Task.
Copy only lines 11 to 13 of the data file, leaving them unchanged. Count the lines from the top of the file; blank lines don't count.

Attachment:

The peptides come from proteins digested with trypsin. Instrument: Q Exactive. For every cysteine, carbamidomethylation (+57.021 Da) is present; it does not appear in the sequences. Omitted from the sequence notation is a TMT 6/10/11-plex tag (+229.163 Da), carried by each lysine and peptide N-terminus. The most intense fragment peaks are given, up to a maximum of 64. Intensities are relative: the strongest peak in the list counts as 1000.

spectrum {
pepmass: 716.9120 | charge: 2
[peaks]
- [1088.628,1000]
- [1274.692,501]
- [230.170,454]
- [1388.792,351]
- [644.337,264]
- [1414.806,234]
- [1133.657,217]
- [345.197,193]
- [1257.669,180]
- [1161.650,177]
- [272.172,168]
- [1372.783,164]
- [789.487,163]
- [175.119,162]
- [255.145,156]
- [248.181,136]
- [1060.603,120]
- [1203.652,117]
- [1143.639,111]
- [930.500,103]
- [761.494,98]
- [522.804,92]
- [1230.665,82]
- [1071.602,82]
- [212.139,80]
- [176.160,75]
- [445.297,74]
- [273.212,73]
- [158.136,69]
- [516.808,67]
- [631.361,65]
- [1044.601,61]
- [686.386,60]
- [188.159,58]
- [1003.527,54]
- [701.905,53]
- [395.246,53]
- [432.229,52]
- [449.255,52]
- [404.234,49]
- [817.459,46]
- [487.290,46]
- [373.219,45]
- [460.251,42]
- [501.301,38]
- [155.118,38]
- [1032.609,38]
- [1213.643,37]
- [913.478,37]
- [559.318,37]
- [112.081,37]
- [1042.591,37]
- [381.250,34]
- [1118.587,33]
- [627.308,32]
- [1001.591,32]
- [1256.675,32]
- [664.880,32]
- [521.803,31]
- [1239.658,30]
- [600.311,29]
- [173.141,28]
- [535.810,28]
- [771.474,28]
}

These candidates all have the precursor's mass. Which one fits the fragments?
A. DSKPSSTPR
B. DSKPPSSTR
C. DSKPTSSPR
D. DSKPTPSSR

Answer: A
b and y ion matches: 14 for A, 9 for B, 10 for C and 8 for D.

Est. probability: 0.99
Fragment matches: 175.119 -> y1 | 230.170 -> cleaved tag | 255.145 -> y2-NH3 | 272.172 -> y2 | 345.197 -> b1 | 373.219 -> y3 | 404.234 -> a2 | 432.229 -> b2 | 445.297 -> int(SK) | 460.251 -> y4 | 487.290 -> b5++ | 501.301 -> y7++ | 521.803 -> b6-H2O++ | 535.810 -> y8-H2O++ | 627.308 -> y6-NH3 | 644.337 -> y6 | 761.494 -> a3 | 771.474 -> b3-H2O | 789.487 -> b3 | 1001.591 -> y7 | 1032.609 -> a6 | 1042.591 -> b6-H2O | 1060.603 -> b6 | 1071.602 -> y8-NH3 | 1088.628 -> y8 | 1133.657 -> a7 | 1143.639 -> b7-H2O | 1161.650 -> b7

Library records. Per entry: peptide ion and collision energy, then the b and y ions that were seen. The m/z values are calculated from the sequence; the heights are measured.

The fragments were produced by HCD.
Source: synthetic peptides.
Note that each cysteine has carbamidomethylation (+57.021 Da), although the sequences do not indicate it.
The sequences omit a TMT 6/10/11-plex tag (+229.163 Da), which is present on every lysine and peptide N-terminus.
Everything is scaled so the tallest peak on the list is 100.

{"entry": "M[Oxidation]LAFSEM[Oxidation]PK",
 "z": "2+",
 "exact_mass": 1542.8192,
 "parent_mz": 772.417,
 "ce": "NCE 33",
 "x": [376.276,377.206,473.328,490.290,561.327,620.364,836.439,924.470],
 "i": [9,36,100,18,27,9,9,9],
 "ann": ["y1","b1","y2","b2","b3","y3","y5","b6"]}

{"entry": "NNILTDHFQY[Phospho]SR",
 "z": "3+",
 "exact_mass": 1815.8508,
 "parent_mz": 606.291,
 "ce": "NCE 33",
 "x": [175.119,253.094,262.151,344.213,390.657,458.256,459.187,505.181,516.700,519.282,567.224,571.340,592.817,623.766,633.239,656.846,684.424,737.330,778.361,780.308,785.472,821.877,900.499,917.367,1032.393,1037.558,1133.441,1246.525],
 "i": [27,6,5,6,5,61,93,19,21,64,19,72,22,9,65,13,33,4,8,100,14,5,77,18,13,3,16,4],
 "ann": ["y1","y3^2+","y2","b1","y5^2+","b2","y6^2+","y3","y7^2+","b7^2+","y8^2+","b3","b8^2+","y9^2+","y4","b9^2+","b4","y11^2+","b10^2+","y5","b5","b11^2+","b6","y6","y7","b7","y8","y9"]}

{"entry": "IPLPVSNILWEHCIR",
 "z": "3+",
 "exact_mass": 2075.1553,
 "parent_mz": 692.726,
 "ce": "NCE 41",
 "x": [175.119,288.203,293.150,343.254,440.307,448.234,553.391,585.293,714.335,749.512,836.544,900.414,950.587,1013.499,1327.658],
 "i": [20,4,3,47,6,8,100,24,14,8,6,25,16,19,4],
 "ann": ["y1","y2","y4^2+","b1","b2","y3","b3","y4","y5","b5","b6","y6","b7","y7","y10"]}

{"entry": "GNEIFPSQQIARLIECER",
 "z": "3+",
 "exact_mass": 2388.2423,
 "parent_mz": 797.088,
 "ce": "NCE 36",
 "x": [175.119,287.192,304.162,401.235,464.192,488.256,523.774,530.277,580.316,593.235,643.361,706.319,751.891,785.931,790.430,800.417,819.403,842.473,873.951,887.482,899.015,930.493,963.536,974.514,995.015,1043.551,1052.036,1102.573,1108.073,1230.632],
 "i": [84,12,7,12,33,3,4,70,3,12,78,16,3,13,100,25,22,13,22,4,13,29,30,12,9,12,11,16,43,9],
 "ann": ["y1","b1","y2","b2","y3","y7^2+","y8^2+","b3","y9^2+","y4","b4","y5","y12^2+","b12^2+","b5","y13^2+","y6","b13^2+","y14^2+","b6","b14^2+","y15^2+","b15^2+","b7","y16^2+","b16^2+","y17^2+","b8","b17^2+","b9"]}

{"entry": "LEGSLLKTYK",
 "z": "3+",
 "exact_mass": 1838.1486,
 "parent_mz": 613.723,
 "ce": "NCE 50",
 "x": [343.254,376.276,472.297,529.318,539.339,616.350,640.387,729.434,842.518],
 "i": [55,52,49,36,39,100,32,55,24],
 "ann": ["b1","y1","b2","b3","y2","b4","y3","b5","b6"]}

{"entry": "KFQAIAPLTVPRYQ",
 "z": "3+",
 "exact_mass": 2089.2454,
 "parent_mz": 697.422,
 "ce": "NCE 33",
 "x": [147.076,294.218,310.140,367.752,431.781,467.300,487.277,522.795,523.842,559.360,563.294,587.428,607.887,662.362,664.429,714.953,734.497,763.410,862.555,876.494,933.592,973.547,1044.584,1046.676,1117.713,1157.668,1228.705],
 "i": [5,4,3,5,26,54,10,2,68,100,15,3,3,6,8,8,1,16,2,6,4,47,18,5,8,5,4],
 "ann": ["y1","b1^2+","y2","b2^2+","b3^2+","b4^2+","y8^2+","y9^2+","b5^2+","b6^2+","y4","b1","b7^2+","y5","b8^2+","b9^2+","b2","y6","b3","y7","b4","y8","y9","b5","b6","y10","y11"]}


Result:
- [1133.657,217]
- [345.197,193]
- [1257.669,180]